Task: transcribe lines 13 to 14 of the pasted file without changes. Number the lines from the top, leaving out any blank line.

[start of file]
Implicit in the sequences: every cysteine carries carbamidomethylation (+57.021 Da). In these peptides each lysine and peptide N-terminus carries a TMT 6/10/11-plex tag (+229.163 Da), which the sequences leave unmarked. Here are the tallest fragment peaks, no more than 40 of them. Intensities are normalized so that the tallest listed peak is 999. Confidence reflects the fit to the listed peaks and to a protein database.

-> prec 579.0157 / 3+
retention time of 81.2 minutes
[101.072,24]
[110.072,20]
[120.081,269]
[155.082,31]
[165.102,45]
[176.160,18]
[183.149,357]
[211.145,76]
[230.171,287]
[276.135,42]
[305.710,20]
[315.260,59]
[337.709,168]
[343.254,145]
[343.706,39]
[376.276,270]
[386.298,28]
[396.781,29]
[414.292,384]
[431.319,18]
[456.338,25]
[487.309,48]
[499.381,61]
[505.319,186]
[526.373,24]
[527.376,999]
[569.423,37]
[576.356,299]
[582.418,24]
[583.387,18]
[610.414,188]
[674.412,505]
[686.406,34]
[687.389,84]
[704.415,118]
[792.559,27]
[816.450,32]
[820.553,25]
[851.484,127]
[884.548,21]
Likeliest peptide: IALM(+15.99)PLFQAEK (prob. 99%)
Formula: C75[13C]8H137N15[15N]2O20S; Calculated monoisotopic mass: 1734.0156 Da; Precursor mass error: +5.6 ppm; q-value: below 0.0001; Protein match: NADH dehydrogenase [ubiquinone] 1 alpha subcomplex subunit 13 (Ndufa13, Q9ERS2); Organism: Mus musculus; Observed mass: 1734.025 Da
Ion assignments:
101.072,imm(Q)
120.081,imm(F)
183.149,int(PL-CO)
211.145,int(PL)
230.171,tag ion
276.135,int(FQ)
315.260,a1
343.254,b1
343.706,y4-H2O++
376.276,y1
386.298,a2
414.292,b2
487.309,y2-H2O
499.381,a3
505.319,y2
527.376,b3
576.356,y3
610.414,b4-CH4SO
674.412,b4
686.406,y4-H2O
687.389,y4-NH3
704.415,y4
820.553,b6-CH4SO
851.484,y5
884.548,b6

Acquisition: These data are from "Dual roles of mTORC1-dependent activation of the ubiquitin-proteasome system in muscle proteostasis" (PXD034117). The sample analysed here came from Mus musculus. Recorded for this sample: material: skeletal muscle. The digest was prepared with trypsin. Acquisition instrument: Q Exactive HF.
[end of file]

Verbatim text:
[276.135,42]
[305.710,20]